By Allan Barber
If ever there was a wasted journey, it’s the one AFFCO meat workers have made to Nelson with the sole objective of asking the Talleys to listen to their tales of woe arising from the lock out and regular strikes which have seen several hundred workers out of work for nearly two months.
It’s hard not to sympathise with them, because of the debilitating effects of being out of work on the workers and their families, but who on earth made them think it was worth trying to beard the Talleys in their den in Nelson or Motueka?
The union representative who was with them said they didn’t expect any of the Talleys to come and meet them, but they wanted to make a point, presumably hoping to appeal to their sense of pity.
But this isn’t a dispute that will be resolved by the employer’s sympathy for the plight of workers who are out of work, but by constructive negotiation between the parties.
This is where it gets difficult, because there doesn’t appear to be any constructive desire by the Meat Workers Union or its members to try to understand what AFFCO or its owners actually want.
The union contents itself with repeating platitudes about hard nosed, union bashing employers not being willing to make any concessions which would enable its members to get back to work.
In the meantime families suffer, union members increasingly resign from the union and sign individual agreements, and the season continues without the locked out or striking workers. But it will all be over by the end of June because there won’t be any more meaningful plant throughput that can’t be handled quite easily by non union workers.
AFFCO, and make no mistake AFFCO is the employer, not the Talley family members, wants to achieve a clear, modern and flexible collective agreement which reflects today’s meat industry. The days of thirty or forty years ago when the Meat Workers Union representatives cut their teeth in the industry are long gone. Sheep numbers have more than halved, prime cattle volumes are down and the biggest single species is boner cows destined for the US grinding trade.
Plants are no longer massive single shift freezing works processing carcases for the UK market, but sophisticated food processing units operating double shifts with boning and cutting operations, producing a wide variety of products, many of them chilled, for massively diversified markets in Asia, North America, Europe and the Middle East. The industrial relations environment of the 1980s is no longer remotely appropriate to the requirements of today’s meat industry.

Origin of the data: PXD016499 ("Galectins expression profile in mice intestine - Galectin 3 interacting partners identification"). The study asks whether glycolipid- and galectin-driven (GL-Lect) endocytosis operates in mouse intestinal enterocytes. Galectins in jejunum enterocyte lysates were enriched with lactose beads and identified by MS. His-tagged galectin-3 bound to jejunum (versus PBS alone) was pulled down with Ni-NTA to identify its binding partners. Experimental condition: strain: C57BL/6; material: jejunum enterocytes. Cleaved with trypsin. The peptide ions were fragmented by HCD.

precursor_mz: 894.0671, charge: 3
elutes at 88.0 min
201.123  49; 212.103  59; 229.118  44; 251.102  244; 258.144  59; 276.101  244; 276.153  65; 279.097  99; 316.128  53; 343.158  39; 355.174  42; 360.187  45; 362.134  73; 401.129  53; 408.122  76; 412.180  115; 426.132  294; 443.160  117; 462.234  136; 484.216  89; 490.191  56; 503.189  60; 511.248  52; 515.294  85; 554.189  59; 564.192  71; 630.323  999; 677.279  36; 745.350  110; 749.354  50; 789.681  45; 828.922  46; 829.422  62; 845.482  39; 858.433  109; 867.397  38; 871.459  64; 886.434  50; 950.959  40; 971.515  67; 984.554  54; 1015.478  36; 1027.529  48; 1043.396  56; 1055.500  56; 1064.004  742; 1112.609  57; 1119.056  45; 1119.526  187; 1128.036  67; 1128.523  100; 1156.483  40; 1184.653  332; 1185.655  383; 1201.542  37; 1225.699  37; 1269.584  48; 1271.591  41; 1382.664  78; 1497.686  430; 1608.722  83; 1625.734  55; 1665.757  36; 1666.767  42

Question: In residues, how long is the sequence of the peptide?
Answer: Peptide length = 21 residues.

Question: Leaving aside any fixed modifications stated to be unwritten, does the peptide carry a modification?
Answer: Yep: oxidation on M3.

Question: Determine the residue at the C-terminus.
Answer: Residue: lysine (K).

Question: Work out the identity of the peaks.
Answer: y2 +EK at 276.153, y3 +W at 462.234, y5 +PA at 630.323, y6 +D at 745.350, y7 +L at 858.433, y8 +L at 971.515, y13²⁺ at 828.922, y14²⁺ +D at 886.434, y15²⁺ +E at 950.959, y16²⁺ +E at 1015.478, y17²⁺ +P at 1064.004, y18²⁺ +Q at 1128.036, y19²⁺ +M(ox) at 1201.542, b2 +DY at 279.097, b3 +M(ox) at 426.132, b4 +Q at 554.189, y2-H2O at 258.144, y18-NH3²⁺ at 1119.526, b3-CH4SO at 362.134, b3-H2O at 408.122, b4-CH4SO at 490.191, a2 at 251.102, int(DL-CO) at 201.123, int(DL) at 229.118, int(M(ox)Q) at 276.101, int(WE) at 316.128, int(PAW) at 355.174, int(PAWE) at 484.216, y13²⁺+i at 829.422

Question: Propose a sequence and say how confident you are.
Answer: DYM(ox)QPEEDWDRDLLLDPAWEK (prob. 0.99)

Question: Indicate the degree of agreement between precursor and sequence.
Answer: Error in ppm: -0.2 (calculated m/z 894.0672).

AFFCO has made it clear it wants its labour agreements to make it possible to run its plants without unnecessary obstruction from an outmoded collective agreement. The company says it is miles apart from the union and can’t see any resolution to the current dispute any time soon. For that to happen the union will have to start listening to what the company wishes to achieve instead of encouraging its members to join a hikoi to meet AFFCO’s owners which was doomed to fail.
When AFFCO offered to lift the lock out to enable 300 workers to return to work, the Meat Workers Union rejected this, saying that all it was seeking was a return to work for all locked out employees, taking seniority into account. But seniority is one of the key issues for AFFCO which wants to be able to allocate tasks and new training opportunities to those workers it regards as most suitable, not be constrained by the seniority straitjacket.
AFFCO has a number of things it wants to negotiate, but the key points are the freedom to introduce and implement new technology, the ability to fix tallies and manning levels that are appropriate to the technology employed and individual species and products, the allocation of people to tasks and training, introduction of a meaningful drug testing regime and a workable disputes resolution procedure.
Without knowing details of the negotiations or the mediation, it seems clear that the union is not prepared to negotiate constructively on these issues because they represent a threat to the traditional areas of union power.
The problem is that if the union refuses to negotiate on these matters, more and more members will resign and move onto individual employment agreements.
In the meantime those that are left will continue to be locked out and eventually there won’t be any work for them to return to. It will either be a 21st century example of a Pyrrhic victory or quite simply a massive defeat.
Allan Barber is a commentator on agribusiness, especially the meat industry, and lives in the Matakana Wine Country where he run a boutique B&B with his wife. You can contact him by email at firstname.lastname@example.org or through his blog at http://allan.barber.wordpress.com.